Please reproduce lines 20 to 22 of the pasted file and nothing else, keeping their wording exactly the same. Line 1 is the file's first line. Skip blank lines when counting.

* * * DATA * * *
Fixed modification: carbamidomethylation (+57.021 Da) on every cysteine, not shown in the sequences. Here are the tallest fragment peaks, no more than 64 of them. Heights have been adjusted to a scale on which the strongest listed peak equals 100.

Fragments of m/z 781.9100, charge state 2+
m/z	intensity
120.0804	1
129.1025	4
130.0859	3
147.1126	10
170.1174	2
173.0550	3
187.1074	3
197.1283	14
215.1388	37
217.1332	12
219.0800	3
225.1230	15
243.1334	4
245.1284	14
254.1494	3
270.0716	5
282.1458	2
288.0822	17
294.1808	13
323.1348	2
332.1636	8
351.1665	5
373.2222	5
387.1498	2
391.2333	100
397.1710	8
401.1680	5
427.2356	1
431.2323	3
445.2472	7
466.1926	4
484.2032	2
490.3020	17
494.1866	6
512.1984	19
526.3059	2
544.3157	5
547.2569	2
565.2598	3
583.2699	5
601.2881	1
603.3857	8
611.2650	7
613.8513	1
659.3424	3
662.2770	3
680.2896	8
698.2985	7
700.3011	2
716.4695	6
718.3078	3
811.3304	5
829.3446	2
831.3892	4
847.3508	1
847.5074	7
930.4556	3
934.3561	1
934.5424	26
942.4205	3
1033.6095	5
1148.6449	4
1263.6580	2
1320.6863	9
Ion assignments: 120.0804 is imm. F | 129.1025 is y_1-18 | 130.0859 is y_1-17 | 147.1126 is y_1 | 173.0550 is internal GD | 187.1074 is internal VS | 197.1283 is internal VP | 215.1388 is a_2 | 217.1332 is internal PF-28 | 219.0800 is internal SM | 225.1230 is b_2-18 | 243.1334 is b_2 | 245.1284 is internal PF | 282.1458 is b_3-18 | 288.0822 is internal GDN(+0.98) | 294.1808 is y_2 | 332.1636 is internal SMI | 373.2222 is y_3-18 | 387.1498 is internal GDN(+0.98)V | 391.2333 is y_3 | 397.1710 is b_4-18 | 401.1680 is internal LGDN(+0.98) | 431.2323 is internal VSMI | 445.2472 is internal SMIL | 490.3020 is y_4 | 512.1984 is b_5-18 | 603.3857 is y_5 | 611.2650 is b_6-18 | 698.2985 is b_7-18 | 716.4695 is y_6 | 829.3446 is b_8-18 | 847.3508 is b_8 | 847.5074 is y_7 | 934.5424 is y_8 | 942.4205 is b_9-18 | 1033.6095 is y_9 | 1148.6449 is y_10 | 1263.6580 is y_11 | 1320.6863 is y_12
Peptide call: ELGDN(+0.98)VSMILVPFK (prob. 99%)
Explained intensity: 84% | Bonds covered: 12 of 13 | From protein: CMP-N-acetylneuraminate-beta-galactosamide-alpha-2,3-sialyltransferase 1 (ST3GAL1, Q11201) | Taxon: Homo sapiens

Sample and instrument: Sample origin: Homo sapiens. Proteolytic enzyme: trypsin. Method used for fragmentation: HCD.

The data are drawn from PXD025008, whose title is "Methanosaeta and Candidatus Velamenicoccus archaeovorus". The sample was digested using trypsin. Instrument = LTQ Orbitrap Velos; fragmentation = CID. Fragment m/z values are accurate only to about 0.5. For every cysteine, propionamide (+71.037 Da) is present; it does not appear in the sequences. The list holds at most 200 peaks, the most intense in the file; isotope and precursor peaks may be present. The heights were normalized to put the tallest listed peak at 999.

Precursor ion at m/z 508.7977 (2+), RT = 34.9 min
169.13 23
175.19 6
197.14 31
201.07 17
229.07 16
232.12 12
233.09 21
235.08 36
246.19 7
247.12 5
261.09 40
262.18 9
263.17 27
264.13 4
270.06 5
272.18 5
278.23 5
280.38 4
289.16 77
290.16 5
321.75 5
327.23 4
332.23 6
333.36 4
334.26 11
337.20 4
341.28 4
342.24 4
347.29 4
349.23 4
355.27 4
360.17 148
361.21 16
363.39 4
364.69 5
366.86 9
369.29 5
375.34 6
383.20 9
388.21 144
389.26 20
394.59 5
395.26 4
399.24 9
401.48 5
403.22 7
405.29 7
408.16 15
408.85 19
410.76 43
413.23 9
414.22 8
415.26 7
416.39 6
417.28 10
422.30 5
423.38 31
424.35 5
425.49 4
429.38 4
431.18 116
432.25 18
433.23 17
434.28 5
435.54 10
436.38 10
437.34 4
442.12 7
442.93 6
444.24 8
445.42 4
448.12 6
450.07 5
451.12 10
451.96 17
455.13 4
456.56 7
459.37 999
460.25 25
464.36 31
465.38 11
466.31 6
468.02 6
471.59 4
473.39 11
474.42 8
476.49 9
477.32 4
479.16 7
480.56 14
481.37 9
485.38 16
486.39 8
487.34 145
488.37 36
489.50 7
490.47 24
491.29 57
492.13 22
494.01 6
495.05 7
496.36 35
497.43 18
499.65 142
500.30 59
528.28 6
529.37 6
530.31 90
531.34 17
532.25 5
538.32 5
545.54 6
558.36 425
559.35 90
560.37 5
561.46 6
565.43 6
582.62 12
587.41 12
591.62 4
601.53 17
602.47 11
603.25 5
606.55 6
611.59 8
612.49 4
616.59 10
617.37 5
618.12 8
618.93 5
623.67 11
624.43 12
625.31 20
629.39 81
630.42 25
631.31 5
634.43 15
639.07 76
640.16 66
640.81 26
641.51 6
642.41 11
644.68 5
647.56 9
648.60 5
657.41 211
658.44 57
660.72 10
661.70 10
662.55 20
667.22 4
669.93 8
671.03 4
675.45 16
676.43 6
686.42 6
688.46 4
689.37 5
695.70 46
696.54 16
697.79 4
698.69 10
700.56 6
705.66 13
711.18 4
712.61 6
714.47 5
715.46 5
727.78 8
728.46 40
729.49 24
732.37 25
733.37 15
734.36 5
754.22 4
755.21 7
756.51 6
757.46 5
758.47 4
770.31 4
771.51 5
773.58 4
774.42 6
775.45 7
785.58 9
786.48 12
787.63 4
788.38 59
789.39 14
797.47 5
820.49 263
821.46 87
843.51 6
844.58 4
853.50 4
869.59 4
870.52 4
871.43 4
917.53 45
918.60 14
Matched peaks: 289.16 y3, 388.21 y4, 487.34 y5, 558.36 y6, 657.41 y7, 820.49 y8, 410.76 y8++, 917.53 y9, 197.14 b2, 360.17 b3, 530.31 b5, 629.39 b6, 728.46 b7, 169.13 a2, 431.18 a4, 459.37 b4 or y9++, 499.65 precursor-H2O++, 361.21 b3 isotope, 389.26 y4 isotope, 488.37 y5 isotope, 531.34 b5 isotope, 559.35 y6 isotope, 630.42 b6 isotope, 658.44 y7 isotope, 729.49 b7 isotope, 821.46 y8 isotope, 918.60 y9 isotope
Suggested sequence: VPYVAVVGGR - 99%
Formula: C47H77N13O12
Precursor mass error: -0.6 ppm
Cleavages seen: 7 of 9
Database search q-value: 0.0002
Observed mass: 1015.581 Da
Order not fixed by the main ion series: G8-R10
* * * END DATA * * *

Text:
282.1458	2
288.0822	17
294.1808	13